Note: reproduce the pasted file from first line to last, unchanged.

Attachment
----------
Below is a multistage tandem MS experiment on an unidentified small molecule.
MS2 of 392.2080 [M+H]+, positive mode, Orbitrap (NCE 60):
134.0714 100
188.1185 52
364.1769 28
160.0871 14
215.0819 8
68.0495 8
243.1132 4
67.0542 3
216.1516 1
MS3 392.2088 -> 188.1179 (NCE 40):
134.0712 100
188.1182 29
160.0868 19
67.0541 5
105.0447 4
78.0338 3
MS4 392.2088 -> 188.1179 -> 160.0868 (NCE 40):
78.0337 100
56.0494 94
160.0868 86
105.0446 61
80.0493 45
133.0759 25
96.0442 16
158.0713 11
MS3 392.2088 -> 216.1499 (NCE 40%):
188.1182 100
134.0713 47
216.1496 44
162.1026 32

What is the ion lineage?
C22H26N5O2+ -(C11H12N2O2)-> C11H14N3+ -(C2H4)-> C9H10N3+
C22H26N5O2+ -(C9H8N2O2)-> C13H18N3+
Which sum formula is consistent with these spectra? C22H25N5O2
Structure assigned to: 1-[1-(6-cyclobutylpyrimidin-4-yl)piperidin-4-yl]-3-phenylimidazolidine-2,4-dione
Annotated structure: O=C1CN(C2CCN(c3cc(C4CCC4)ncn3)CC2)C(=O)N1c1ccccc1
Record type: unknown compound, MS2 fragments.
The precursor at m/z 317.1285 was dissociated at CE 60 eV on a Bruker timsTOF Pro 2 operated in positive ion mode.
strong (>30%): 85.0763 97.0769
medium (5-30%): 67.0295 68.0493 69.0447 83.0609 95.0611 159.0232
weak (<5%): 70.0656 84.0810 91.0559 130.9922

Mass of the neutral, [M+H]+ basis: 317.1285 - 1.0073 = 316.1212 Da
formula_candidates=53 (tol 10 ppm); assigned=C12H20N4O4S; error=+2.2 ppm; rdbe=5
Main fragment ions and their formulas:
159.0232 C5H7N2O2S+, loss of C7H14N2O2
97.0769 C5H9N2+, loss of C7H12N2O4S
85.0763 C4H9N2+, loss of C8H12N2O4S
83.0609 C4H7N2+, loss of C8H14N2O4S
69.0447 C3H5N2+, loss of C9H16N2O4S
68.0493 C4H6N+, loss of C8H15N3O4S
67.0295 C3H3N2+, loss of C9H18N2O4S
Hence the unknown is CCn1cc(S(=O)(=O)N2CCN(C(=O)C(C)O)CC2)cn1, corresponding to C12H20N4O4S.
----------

Below is a multistage tandem MS experiment on an unidentified small molecule.
MS2 of 392.2080 [M+H]+, positive mode, Orbitrap (NCE 60):
134.0714 100
188.1185 52
364.1769 28
160.0871 14
215.0819 8
68.0495 8
243.1132 4
67.0542 3
216.1516 1
MS3 392.2088 -> 188.1179 (NCE 40):
134.0712 100
188.1182 29
160.0868 19
67.0541 5
105.0447 4
78.0338 3
MS4 392.2088 -> 188.1179 -> 160.0868 (NCE 40):
78.0337 100
56.0494 94
160.0868 86
105.0446 61
80.0493 45
133.0759 25
96.0442 16
158.0713 11
MS3 392.2088 -> 216.1499 (NCE 40%):
188.1182 100
134.0713 47
216.1496 44
162.1026 32

What is the ion lineage?
C22H26N5O2+ -(C11H12N2O2)-> C11H14N3+ -(C2H4)-> C9H10N3+
C22H26N5O2+ -(C9H8N2O2)-> C13H18N3+
Which sum formula is consistent with these spectra? C22H25N5O2
Structure assigned to: 1-[1-(6-cyclobutylpyrimidin-4-yl)piperidin-4-yl]-3-phenylimidazolidine-2,4-dione
Annotated structure: O=C1CN(C2CCN(c3cc(C4CCC4)ncn3)CC2)C(=O)N1c1ccccc1
Record type: unknown compound, MS2 fragments.
The precursor at m/z 317.1285 was dissociated at CE 60 eV on a Bruker timsTOF Pro 2 operated in positive ion mode.
strong (>30%): 85.0763 97.0769
medium (5-30%): 67.0295 68.0493 69.0447 83.0609 95.0611 159.0232
weak (<5%): 70.0656 84.0810 91.0559 130.9922

Mass of the neutral, [M+H]+ basis: 317.1285 - 1.0073 = 316.1212 Da
formula_candidates=53 (tol 10 ppm); assigned=C12H20N4O4S; error=+2.2 ppm; rdbe=5
Main fragment ions and their formulas:
159.0232 C5H7N2O2S+, loss of C7H14N2O2
97.0769 C5H9N2+, loss of C7H12N2O4S
85.0763 C4H9N2+, loss of C8H12N2O4S
83.0609 C4H7N2+, loss of C8H14N2O4S
69.0447 C3H5N2+, loss of C9H16N2O4S
68.0493 C4H6N+, loss of C8H15N3O4S
67.0295 C3H3N2+, loss of C9H18N2O4S
Hence the unknown is CCn1cc(S(=O)(=O)N2CCN(C(=O)C(C)O)CC2)cn1, corresponding to C12H20N4O4S.